CEPR - Center for Economic and Policy Research

Multimedia

En Español

Em Português

Other Languages

Home Publications Blogs CEPR Blog Investment Is Not the Problem

Investment Is Not the Problem

Print
Written by Dean Baker   
Wednesday, 30 March 2011 14:51

Paul Krugman tears apart a new post from John Taylor in which he attributes high unemployment to the falloff of investment, noting the sharp decline of investment as a share of GDP. Taylor's remedy for this problem is to spur investment by cutting business taxes. 

Krugman shows that the bulk of the falloff was due to a falloff in residential investment. In other words, housing construction plummeted following the collapse of the housing bubble. Actually, Taylor's case is even even weaker than the picture Krugman shows. There was also a bubble in non-residential real estate. The falloff in non-residential construction is due to the fact that there was enormous over-construction in most categories of non-residential construction. Tax breaks are not going to persuade builders to put up another office building or mall in a glutted market.

Investment in equipment and software is down by less than 0.8 percentage points as a share of GDP from its pre-bubble peak. That is not bad given the falloff in demand. I have also included a line that subtracts vehicle leasing from investment. The issue here is that a leased vehicle will count as investment by the car leasing company, whereas a purchased vehicle will count as consumption by the consumer. There was a big surge in car leasing in the 90s which explained about 0.3 percentage points of the increase in the investment share of GDP over the course of the decade. (The calculation here just subtracts the current lease expenditures. In principle we would want to pick up the value of cars purchased for leasing. The expenditures on leased cars likely lag the purchases by a year or so. They will also not be exactly the same, but they should give the right general size of this effect.)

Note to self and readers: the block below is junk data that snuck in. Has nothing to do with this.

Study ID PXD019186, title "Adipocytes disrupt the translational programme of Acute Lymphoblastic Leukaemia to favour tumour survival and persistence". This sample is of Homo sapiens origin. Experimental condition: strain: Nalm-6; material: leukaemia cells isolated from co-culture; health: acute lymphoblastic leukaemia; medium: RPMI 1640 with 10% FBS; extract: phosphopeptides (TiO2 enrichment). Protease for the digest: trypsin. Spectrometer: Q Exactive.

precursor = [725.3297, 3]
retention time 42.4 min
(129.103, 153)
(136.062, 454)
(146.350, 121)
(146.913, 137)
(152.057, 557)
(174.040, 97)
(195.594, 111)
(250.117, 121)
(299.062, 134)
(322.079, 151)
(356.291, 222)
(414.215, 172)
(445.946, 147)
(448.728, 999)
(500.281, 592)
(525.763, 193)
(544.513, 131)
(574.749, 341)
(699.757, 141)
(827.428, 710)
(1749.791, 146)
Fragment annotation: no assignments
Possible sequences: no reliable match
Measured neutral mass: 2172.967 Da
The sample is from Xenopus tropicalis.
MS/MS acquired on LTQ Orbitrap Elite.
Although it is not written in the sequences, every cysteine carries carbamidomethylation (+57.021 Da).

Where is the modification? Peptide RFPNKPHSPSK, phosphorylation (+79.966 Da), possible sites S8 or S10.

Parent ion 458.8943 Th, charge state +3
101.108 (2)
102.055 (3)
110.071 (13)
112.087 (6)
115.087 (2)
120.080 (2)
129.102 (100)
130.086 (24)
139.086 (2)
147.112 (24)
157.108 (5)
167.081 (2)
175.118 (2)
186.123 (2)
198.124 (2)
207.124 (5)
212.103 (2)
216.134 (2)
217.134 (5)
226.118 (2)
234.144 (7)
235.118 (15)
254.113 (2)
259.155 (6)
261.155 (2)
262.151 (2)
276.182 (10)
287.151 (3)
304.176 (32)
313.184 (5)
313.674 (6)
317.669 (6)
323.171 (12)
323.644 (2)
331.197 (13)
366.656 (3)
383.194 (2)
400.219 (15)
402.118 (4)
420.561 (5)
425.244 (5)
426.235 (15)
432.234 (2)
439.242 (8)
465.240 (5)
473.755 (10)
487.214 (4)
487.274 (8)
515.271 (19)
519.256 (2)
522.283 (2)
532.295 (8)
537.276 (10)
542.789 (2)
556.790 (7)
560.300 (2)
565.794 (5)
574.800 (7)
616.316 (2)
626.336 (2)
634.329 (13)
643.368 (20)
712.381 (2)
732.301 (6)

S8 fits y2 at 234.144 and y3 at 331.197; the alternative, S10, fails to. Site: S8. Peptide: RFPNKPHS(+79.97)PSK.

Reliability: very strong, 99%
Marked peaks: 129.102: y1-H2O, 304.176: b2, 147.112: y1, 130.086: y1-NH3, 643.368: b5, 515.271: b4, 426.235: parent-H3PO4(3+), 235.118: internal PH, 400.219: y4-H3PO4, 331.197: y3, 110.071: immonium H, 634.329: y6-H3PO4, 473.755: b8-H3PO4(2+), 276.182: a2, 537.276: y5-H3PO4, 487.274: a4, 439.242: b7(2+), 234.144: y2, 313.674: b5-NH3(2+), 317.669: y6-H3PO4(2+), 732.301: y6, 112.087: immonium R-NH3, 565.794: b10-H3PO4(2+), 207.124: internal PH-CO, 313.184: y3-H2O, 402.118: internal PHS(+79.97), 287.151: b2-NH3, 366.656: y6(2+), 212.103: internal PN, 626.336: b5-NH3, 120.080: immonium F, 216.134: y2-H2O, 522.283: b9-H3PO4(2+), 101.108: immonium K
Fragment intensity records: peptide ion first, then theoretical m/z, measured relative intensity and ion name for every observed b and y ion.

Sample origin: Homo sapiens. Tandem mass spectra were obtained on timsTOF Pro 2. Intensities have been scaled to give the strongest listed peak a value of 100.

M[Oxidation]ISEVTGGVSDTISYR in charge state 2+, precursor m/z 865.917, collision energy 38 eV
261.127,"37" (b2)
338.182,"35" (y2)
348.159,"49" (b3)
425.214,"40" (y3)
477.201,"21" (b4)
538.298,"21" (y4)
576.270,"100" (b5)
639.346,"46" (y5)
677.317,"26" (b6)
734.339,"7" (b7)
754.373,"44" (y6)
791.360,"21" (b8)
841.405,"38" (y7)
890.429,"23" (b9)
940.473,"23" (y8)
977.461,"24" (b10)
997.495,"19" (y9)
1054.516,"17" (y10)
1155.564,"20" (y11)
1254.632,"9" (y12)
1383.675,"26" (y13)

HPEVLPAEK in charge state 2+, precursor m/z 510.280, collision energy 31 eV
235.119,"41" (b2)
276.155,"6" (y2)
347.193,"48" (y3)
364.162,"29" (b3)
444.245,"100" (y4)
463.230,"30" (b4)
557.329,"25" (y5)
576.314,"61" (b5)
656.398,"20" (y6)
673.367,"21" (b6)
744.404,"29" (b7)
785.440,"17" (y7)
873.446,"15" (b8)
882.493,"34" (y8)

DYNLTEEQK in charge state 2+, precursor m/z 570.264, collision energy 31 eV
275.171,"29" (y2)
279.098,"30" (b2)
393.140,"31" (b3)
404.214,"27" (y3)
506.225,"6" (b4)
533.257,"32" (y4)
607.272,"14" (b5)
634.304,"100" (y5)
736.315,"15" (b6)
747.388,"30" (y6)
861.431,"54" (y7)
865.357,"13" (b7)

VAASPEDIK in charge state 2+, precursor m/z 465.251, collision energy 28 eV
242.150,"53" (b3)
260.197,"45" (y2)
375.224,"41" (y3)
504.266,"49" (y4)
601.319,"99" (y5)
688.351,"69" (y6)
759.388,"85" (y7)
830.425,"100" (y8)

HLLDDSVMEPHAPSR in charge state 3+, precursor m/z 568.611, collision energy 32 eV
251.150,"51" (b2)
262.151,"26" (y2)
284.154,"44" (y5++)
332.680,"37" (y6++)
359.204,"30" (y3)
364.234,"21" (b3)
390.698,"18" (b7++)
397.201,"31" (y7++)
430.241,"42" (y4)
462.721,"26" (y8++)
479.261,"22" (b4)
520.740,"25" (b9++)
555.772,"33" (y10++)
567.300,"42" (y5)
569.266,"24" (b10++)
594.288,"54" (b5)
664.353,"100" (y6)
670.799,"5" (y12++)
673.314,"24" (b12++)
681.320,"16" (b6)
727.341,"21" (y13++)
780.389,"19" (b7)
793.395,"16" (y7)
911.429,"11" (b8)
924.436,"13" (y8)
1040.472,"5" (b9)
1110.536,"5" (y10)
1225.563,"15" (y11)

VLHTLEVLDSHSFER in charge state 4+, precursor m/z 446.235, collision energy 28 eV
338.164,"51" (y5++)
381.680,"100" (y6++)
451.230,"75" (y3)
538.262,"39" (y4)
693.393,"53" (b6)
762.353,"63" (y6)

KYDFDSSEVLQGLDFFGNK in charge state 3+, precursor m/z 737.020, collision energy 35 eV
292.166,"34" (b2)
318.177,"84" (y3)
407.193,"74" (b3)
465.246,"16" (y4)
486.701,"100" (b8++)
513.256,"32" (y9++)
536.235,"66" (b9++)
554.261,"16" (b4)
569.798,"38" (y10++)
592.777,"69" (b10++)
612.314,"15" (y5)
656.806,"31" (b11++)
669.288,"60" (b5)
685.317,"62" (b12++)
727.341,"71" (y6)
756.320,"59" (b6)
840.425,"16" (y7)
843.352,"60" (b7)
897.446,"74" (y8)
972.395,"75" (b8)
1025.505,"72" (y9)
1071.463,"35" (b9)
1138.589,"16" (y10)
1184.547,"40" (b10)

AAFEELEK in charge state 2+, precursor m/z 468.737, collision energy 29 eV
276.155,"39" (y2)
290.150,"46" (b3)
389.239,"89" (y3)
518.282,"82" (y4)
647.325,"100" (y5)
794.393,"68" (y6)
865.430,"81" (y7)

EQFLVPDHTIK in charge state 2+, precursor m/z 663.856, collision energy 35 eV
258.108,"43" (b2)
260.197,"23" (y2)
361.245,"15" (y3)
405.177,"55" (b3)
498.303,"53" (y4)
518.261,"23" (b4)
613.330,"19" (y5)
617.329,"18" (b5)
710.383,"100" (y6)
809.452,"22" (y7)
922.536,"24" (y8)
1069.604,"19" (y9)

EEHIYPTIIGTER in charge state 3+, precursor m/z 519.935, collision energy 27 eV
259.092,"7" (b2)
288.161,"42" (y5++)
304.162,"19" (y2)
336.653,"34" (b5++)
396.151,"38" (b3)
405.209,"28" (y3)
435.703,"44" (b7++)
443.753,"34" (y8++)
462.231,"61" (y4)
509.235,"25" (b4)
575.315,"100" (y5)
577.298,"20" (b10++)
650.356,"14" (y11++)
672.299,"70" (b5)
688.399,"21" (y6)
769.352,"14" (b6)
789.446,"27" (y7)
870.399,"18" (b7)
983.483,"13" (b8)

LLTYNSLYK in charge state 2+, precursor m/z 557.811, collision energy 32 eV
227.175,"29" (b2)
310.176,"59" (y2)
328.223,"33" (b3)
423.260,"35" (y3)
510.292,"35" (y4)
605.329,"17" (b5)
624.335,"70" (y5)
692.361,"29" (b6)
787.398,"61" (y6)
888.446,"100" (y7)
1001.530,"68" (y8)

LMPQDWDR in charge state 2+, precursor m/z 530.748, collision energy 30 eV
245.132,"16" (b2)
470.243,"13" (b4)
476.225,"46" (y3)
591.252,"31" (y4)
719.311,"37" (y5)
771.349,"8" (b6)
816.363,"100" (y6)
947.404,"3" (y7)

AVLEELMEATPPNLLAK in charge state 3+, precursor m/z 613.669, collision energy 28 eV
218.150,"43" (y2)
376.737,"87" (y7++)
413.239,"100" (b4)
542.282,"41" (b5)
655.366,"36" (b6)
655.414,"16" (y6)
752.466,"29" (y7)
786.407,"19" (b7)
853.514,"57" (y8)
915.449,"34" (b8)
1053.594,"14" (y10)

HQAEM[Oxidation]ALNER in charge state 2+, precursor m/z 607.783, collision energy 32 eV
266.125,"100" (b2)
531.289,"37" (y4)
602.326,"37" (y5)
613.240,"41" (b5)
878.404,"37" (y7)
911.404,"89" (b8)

Click to Enlarge
investment_in_the_downturn_6349_image001
Source: Bureau of Economic Analysis.

Comments (1)Add Comment
Where to buy london jewelry?
written by FationJewelry, April 01, 2011 9:30
replica links of london jewelry
Online shopping mall cheap links of london jewellery on sale. Links of london charms, links of london bracelets, links of london earrings, links of london rings, links of london necklaces and pendant jewellery for sale. You can also choose love fashion jewellery

Write comment

(Only one link allowed per comment)

This content has been locked. You can no longer post any comments.

busy
 

CEPR.net
Support this blog, donate
Combined Federal Campaign #79613
budget economy education employment Haiti health care housing inequality jobs labor labor market minimum wage OccupyWallSt poverty recession retirement Social Security taxes unemployment unions wages Wall Street women workers working class

+ All tags